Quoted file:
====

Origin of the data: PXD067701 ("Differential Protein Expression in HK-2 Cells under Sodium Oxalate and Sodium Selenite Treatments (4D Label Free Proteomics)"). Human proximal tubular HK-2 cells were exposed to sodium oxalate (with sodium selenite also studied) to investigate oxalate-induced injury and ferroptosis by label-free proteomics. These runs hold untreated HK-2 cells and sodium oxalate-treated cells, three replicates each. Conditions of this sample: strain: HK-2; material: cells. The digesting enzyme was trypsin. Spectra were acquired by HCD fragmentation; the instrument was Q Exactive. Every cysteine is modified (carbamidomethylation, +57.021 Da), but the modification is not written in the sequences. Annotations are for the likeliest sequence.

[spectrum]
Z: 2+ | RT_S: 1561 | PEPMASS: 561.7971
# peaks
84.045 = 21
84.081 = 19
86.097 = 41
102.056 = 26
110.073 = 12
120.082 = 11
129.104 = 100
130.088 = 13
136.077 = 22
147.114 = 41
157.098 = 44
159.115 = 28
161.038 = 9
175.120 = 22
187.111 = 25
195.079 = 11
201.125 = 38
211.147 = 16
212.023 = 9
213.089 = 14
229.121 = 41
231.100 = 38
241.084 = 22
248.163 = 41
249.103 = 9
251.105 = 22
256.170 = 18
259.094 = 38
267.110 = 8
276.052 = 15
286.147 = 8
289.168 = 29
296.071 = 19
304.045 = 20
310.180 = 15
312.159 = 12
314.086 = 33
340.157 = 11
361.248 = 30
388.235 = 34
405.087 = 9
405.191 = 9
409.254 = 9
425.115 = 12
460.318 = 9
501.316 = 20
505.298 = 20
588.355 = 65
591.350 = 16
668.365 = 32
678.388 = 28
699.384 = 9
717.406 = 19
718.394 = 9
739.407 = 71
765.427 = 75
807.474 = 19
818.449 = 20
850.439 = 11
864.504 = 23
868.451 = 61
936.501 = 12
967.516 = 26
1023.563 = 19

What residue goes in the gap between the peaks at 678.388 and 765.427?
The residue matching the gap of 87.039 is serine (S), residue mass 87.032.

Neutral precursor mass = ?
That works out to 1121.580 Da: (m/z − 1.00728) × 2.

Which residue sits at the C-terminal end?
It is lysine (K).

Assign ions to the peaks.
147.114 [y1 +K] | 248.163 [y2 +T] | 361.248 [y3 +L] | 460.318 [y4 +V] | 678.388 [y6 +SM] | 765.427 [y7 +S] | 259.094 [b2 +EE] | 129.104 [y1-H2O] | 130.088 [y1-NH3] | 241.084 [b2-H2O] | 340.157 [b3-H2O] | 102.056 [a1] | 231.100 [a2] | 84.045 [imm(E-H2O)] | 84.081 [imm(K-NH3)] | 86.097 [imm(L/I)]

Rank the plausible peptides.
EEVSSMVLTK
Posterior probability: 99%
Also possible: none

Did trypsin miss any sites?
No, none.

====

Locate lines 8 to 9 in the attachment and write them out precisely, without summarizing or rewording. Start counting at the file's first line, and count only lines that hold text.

102.056 = 26
110.073 = 12